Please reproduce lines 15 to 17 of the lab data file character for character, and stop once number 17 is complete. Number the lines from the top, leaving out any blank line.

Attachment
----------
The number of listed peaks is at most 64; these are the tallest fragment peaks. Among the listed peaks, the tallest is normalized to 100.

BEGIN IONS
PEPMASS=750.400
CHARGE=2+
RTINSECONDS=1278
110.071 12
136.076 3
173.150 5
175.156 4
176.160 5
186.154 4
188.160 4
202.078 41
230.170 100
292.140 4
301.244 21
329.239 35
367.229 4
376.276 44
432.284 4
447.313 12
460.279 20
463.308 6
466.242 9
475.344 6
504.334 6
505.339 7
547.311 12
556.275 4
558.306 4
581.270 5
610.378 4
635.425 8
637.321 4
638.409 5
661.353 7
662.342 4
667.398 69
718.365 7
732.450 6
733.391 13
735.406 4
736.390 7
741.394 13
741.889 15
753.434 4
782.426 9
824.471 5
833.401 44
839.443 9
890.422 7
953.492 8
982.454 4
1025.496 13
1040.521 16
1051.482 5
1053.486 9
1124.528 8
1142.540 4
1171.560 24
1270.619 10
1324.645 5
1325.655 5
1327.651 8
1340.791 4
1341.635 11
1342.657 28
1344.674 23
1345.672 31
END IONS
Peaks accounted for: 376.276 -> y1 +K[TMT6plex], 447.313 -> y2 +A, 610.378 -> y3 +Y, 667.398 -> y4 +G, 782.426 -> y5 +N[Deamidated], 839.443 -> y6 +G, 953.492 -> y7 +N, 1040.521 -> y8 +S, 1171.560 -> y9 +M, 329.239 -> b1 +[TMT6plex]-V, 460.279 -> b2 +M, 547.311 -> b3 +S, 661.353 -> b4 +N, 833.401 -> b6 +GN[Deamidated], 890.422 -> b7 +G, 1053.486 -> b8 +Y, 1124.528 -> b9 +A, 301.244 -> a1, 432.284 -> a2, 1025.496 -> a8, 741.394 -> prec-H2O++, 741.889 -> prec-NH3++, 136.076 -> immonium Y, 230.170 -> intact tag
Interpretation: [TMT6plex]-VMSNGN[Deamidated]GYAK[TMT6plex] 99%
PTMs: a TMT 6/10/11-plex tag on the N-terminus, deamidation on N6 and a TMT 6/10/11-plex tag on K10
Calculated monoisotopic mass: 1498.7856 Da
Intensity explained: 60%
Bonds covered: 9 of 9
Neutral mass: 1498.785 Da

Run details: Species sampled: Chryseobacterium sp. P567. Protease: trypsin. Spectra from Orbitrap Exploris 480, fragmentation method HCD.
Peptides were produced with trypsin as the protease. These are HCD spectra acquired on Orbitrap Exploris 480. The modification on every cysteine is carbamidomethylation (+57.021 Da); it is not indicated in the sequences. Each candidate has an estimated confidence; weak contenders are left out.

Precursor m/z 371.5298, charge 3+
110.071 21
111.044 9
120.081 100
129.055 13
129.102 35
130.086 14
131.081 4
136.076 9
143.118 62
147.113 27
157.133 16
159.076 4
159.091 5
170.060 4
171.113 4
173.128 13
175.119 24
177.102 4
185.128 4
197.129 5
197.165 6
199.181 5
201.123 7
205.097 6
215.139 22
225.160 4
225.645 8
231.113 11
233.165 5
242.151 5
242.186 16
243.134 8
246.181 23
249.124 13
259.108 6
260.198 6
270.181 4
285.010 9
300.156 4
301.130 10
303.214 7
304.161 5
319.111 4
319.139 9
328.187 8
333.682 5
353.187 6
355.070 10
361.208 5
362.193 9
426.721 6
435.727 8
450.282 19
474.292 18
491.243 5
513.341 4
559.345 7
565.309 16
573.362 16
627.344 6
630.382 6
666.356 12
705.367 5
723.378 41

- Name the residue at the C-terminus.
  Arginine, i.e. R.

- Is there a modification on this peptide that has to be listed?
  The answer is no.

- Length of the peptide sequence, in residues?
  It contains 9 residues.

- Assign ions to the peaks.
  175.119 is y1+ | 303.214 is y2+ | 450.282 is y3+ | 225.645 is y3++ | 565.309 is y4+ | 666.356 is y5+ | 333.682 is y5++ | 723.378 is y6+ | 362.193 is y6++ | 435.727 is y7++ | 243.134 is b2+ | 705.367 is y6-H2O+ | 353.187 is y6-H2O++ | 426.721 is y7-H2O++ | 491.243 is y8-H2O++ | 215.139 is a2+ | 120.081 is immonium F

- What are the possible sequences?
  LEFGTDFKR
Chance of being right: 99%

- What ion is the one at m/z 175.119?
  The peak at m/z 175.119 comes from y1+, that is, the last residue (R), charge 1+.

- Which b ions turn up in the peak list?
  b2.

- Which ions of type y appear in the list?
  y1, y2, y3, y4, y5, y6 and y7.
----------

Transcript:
292.140 4
301.244 21
329.239 35